The small Canadian town of Black Hollow has a horrible secret. For hundreds of years, young women have been lured into the woods by wolves and possessed by the spirit of the Dreamwalker. They return to their families forever changed.
The cycle appears to be repeating, but what parts to play have college dropout Miya, oncologist Mason, and shape shifter Kai, in this centuries old dance?
A dark fantasy novel with folklore, magic, dreams and shape shifters? Yes please! I love all of those things, yet somehow I didn’t love The Hollow Gods.
It took me a while to figure out why I was struggling to make my way through this book. It is competently written and has subject matter that interests me, yet it took me months to finish.
I concluded that it was the unusual approach to third person limited narration that kept me distant from the characters and drumming my fingers at the pacing.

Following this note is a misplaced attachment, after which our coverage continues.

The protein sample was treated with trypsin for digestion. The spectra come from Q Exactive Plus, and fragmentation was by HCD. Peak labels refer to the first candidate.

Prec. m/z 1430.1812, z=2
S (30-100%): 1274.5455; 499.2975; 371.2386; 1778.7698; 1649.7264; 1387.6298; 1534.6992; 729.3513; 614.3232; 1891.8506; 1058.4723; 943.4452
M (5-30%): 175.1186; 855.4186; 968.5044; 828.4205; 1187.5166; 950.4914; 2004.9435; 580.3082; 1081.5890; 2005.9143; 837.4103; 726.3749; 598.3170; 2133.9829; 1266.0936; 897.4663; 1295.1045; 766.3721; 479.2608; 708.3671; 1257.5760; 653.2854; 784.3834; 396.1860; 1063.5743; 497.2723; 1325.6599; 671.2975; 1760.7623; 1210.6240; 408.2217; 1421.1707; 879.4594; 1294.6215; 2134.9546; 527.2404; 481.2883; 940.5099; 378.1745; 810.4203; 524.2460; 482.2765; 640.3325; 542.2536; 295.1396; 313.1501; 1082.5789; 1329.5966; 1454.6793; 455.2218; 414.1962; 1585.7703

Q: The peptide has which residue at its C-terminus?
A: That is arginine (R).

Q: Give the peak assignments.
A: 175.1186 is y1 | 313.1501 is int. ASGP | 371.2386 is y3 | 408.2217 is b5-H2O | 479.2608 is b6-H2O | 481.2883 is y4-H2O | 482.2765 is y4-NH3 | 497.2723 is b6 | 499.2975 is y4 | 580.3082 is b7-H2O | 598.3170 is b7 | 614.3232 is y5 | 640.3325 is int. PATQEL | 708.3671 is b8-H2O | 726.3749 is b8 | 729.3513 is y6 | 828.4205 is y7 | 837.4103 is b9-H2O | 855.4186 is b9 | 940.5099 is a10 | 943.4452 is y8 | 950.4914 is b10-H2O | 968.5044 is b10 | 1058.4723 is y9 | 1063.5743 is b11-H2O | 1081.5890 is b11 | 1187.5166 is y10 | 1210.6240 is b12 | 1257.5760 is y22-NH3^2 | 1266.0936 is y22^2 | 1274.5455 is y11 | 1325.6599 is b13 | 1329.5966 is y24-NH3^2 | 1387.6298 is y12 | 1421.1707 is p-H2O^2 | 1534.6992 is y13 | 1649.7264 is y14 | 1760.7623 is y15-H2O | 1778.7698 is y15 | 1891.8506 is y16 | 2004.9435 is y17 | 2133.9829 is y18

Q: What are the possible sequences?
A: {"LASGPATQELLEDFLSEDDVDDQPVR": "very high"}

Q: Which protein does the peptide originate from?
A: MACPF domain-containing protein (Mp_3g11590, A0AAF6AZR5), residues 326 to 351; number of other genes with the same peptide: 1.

The book is divided between Miya, whose chapters have a descriptive quality that focuses on the magical; Kai, who swears a lot and whose chapters are littered with crass metaphors; and Mason, whose chapters focus on the facts.
Written in third person, the narration seems bogged down in repetition and introspection, and lacks the broader view of the world that I love about third person, where the author leaves a lot of plot and character development for the reader to infer.
When I turned the chapters into first person in my head, the changes in the voice to suit the characters made sense, and I found the writing much more engaging.
As far as the plot goes, it’s an intriguing examination of repeating cycles involving the same souls looking for completion to their story. I don’t think there is quite enough plot to stretch it out to the duology as planned, but perhaps if I was more interested in romance I would have enjoyed the stretching out of the story.
I award The Hollow Gods…
The Hollow Gods is available for $5.92 ebook and $14.99 print book on Amazon.
I received a free copy from Netgalley and I’m voluntarily leaving an honest review.